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The World Cup was just the beginning

As the sole head coach of the German national team for the past twelve months, Joachim Low is now the guardian of the legacy that he helped Jurgen Klinsmann build for the 2006 FIFA World Cup™ in Germany. In this interview, Low not only looks back but also forward to EURO 2008 in Austria and Switzerland.
FM: What changes occurred as a result of the World Cup in 2006?
Joachim Low: A great deal changed. The World Cup was the best thing that ever happened to German football. Before then, the rest of the world had never seen Germany from a euphoric and colourful side. The World Cup gave huge momentum not only to the national team but also to the Bundesliga. Just look at the packed stadiums now, for instance.
FM: That’s thank to you and Jurgen Klinsmann. Did you breathe new life into German football?
Low: No, it wasn’t all that bad before. Football fans abroad have always taken notice of German football and opponents have always had great respect for our national team. We took the job on to give a new impetus to the team — it was badly needed after EURO 2004 in Portugal. We pinned all our hopes on young talent because they are hungry for success and they are the future of German football. We knew even then that that was the only way to go about it.
FM: Your hunch proved to be right.
Low: The World Cup confirmed our strategy even though we faced fierce opposition in the months leading up to the tournament. But it didn’t put us off. In fact, I think we earned even more respect abroad as a result. German players are in demand-Jens Lehmann, Michael Ballack and now Christoph Metzelder are prime examples.
FM: Now you are the sole coach responsible for the national team. How has the promotion changed you?
Low: Teamwork was a top priority under Jurgen Klinsmann. We discussed everything together – often late into the night. I was in charge of the training sessions and decided what had to be done and Jurgen often watched what we were doing. So the work is not so different now because I was always directly involved with the team and gave the players tactical instructions. The big difference is that I am much more in the public eye and bombarded with requests to meet the media. But I’ve learned to cope with it.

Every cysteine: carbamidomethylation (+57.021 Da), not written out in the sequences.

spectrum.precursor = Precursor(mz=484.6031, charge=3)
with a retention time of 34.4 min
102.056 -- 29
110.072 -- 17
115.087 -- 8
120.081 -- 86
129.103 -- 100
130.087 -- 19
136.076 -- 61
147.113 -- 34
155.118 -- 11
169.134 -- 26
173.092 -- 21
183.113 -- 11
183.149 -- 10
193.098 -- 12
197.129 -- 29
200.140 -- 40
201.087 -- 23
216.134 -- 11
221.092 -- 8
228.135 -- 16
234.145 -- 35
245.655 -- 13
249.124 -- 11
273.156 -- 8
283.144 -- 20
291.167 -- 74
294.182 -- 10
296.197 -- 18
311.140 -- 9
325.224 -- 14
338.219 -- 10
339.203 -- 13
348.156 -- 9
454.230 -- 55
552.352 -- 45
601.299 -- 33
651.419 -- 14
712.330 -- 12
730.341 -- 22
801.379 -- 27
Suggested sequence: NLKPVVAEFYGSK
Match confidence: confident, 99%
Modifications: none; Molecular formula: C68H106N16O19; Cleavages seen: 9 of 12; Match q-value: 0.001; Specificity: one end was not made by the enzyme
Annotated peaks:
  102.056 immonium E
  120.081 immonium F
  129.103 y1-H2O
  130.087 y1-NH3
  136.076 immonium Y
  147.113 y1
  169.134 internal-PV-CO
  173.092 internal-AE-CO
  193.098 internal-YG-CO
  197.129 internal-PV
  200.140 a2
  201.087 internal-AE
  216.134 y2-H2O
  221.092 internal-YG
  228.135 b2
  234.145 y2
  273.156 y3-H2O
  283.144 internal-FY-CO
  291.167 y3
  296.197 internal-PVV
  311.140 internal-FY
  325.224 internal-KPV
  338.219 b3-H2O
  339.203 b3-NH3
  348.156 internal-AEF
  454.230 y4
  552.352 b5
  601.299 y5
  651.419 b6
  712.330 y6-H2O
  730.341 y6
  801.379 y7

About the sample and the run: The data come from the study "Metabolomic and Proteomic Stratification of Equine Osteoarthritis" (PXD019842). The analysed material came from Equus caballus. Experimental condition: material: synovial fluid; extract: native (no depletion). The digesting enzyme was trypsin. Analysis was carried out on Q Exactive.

FM: How is it going with the German team eight months before EURO 2008 in Austria and Switzerland?
Low: The World Cup was just the beginning. German football should have been much more productive in the past few years, especially with regard to training players. We can’t let up on this. We must take the next steps if we want to reach the goals we have set ourselves. We intend to develop a standard philosophy reaching right down to the youth sector. Only if each and every one of us raises his game can we become European champions. And that can only work by concentrating on individual play. A trend that has evolved over the past few months is that players are receiving more individual attention and we can do a lot more in this direction. If each one of the players can work on his weaknesses, the whole team will benefit. We strongly believe in this.
FM: There is also a greater trend towards more attacking play, especially in your team. Not so long ago, the German team was synonymous with a strong defence.
Low: I don’t use the words “defensive” or “attacking” in my work. You have to be able to master both aspects of play in football. One thing I am sure of is that we’ll never be a team that holds back, waiting to pounce on a counterattack. The German team has to act, not react, and these tactics suit the team’s character.
FM: Talking about reacting, how do you react to the famous new names playing in the German league such as Luca Toni and Franck Ribery? Aren’t you worried that a Bastian Schweinsteiger, Lukas Podolski or Philipp Lahm could be sidelined?
Low: Competition teaches you valuable lessons. They’ll have to learn to cope with it. I’ll give you an example. Before the last World Cup, no-one knew how Podolski, Schweinsteiger or Lahm would react to such a situation during the tournament. They were not exposed at Bayern Munich because the spotlight was on Roy Makaay and Michael Ballack but during the World Cup they were thrust into the limelight. And they came out of it very well.
FM: So the tournament was a good educational experience for those players?
Low: The World Cup was a seminal experience for them and it took them one step further in their careers. These players might not be at the peak of their powers at EURO 2008 but could well be a few years later. Another point to mention about the new players in the Bundesliga is that it shows the standing that German football enjoys in European football. We can all benefit if players like Toni or Ribery play in Germany.